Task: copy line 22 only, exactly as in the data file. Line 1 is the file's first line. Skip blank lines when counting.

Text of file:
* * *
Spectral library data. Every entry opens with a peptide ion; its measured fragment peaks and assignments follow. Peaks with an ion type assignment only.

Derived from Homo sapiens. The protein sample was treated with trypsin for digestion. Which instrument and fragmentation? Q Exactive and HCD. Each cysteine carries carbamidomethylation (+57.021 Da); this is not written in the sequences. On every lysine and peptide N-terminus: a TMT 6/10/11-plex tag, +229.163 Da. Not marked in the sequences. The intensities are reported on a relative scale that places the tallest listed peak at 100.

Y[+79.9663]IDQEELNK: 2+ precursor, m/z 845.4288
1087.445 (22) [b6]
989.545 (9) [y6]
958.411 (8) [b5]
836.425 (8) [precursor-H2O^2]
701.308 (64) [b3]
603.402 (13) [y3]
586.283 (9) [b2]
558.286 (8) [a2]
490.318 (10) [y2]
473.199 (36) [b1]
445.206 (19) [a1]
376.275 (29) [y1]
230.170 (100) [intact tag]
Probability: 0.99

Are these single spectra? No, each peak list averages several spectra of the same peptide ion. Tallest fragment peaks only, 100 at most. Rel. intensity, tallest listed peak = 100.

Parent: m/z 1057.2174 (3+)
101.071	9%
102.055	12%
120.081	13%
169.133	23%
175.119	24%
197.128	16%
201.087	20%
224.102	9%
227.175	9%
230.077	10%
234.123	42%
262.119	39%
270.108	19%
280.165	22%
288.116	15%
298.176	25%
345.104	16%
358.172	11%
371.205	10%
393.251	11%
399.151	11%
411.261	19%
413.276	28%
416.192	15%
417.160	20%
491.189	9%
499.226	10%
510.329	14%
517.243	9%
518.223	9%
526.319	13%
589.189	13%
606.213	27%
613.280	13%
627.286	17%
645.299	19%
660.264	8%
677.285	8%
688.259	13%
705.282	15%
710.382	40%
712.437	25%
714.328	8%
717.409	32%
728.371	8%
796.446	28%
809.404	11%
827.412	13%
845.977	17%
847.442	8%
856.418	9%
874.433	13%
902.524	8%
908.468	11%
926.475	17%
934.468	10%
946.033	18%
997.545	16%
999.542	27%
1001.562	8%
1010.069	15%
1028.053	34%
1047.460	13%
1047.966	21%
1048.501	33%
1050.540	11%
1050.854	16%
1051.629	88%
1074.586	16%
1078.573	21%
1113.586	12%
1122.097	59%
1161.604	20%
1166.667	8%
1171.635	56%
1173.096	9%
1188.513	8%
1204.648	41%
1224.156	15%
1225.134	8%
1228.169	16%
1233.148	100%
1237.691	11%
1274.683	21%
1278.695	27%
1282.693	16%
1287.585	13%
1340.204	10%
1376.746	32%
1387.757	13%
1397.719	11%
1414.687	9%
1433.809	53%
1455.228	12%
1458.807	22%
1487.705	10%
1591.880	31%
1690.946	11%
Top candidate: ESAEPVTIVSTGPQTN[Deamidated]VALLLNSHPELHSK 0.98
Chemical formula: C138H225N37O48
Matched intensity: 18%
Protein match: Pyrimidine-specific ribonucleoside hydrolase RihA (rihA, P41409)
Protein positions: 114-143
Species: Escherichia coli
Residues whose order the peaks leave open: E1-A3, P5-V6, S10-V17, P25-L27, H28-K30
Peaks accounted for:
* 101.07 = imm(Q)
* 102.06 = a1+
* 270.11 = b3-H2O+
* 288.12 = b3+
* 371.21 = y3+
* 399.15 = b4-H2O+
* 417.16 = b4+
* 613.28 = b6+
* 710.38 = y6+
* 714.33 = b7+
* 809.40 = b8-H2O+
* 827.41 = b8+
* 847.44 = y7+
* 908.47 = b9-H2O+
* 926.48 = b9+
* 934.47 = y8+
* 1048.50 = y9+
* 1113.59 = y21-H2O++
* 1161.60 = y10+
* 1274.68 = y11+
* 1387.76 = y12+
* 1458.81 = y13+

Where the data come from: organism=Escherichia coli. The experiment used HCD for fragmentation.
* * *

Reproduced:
120.081	13%